CIA Director David Petraeus has stepped down after only 14 months at the agency's helm. The decorated general turned intelligence official said he was quitting over an extramarital affair.
The head of the US Central Intelligence Agency unexpectedly announced on Friday that he was quitting the top post, according to a statement he sent to the CIA. Petraeus cited an extramarital affair as the reason behind his abrupt departure.
"Such behavior is unacceptable, both as a husband and as the leader of an organization such as ours," the statement continued.
President Barack Obama, who received the intelligence chief's letter of resignation on Thursday, praised Petraeus for his service to the United States.
"By any measure, he was one of the outstanding general officers of his generation, helping our military adapt to new challenges and leading our men and women in uniform through a remarkable period of service in Iraq and Afghanistan," the president said in a statement on Friday.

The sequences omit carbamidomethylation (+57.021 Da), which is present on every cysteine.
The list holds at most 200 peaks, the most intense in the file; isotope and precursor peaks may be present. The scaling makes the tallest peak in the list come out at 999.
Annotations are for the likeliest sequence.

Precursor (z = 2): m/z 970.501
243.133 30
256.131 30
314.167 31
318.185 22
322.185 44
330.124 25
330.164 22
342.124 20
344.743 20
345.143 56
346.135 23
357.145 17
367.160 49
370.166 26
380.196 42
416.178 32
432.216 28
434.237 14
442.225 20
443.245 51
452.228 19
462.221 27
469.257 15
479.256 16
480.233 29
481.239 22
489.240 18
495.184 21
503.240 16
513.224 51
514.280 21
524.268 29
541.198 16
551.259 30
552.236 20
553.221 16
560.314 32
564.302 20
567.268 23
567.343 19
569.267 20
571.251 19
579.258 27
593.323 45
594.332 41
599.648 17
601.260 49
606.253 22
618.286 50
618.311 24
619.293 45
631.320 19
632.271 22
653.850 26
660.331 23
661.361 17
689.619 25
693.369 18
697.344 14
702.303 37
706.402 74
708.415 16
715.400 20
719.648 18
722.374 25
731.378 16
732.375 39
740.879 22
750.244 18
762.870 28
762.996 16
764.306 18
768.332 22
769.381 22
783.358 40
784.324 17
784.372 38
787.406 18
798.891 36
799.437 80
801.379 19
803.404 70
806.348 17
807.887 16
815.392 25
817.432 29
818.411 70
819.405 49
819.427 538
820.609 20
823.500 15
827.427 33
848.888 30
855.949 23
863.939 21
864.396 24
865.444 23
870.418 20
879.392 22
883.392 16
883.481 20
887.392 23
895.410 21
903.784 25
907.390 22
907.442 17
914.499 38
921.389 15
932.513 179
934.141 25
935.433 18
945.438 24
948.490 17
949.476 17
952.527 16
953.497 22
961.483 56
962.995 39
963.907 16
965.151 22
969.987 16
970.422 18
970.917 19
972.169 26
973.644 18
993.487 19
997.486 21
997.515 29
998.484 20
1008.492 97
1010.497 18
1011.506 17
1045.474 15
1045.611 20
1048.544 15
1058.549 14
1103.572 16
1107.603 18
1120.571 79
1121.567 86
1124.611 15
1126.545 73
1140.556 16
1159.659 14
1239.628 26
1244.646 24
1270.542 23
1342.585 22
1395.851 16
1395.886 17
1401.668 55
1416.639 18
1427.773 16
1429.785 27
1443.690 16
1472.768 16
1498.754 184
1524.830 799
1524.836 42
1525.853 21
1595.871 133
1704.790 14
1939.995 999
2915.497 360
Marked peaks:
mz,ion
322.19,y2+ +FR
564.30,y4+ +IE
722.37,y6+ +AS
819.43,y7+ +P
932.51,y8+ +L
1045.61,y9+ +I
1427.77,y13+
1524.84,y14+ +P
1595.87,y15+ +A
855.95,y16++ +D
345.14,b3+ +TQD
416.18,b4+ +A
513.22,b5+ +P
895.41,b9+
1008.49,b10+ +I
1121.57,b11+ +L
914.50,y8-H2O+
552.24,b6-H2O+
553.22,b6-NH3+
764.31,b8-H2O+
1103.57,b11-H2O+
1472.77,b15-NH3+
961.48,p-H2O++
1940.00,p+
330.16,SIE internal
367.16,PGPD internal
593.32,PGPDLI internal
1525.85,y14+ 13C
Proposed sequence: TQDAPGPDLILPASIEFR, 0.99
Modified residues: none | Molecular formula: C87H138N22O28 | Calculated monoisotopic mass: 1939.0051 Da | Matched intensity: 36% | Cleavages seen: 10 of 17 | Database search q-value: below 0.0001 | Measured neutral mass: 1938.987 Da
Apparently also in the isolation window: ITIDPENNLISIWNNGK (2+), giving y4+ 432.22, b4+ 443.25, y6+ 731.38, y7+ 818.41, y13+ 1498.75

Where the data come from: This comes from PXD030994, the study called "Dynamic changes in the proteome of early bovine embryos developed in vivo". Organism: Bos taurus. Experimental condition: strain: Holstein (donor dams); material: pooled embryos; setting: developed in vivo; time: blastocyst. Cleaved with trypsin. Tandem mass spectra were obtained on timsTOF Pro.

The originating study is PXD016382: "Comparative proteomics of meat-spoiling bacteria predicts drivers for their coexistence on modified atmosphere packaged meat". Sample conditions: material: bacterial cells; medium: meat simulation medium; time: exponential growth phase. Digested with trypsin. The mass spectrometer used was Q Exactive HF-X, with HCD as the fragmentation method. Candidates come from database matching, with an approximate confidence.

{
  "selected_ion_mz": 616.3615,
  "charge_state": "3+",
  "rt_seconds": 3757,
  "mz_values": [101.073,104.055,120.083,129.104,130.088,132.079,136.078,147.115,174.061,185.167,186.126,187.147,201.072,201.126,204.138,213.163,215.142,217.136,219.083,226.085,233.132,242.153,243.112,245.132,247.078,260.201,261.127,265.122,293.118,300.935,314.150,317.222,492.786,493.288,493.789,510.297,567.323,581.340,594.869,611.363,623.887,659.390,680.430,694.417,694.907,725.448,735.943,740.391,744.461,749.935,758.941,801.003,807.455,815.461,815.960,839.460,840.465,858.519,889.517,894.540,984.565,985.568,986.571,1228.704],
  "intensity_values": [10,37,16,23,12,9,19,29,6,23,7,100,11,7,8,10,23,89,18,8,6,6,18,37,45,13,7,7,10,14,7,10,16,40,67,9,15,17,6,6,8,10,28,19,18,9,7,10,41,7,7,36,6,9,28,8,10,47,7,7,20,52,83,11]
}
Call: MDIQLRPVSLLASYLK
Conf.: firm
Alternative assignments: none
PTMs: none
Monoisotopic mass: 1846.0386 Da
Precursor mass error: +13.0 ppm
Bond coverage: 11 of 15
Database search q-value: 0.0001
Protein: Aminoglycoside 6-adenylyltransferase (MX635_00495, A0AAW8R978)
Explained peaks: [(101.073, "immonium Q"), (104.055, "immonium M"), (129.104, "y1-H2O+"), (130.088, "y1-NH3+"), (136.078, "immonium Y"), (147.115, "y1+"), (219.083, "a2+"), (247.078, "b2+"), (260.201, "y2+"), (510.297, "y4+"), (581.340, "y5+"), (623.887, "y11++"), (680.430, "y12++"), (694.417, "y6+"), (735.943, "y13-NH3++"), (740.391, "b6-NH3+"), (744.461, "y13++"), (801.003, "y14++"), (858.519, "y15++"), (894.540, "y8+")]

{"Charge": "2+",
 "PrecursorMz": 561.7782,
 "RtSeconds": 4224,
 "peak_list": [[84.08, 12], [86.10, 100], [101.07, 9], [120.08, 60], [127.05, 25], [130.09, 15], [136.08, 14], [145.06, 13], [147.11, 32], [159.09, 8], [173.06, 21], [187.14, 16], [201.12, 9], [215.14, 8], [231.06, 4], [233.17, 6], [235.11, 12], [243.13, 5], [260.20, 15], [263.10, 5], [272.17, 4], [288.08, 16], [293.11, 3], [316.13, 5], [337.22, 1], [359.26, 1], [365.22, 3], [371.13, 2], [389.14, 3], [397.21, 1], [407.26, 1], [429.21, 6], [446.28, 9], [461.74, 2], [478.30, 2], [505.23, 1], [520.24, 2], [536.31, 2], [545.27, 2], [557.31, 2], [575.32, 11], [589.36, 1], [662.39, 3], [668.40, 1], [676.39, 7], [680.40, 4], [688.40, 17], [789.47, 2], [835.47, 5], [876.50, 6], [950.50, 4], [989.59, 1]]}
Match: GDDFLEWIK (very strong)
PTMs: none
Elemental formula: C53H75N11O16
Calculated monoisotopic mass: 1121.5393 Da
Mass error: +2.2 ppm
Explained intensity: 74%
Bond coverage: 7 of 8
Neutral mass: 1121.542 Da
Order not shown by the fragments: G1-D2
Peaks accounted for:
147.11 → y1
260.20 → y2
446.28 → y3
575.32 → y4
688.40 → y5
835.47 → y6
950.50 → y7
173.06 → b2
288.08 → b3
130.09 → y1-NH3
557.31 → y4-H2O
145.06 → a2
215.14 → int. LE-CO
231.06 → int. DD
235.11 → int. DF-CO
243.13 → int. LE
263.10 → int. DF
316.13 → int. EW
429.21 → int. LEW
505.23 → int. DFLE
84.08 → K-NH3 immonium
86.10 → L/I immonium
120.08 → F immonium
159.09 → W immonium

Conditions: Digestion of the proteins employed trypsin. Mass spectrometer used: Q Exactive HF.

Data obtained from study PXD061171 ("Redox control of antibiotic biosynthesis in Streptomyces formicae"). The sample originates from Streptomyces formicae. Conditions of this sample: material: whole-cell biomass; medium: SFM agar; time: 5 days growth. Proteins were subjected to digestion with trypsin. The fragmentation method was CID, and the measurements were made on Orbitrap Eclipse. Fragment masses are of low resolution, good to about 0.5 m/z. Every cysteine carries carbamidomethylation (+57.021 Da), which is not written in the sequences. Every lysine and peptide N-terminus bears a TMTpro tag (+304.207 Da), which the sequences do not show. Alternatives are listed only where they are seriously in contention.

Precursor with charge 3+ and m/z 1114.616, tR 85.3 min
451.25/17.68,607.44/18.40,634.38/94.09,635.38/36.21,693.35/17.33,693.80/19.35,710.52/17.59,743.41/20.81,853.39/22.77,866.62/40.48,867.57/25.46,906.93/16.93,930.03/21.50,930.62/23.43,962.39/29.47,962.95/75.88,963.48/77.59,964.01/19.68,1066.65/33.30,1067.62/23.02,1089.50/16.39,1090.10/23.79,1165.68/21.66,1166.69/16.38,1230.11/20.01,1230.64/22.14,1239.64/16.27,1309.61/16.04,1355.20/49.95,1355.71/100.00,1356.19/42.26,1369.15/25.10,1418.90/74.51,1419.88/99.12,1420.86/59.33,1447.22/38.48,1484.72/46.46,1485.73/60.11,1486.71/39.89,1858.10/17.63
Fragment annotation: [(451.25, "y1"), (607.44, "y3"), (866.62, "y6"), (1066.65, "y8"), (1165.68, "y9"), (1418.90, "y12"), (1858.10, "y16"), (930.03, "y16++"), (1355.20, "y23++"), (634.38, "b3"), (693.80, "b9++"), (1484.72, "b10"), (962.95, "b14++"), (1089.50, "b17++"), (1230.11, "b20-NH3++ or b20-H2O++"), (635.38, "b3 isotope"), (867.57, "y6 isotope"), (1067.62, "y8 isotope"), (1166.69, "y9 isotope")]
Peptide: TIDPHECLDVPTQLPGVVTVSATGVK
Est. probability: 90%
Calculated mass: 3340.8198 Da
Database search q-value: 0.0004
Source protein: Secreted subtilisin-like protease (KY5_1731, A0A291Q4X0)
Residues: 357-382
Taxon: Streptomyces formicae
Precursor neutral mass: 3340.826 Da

National Intelligence Director James Clapper also issued a statement.
"Dave's decision to step down represents the loss of one of our nation's most respected public servants," Clapper said.
Petraeus was appointed CIA director by Obama in April 2011. Soon after, he officially retired from the US Army. The former general served in the military for 37 years. In 2007, Petraeus became the commander of the Multi-National Force in Iraq under President Bush. The following year, he ascended to the top of the Central Command, where he oversaw operations in Iraq and Afghanistan, as well as other key missions in the Middle East. In 2010, he took over the direct command of forces in Afghanistan.
kms/rc (AFP, AP, Reuters)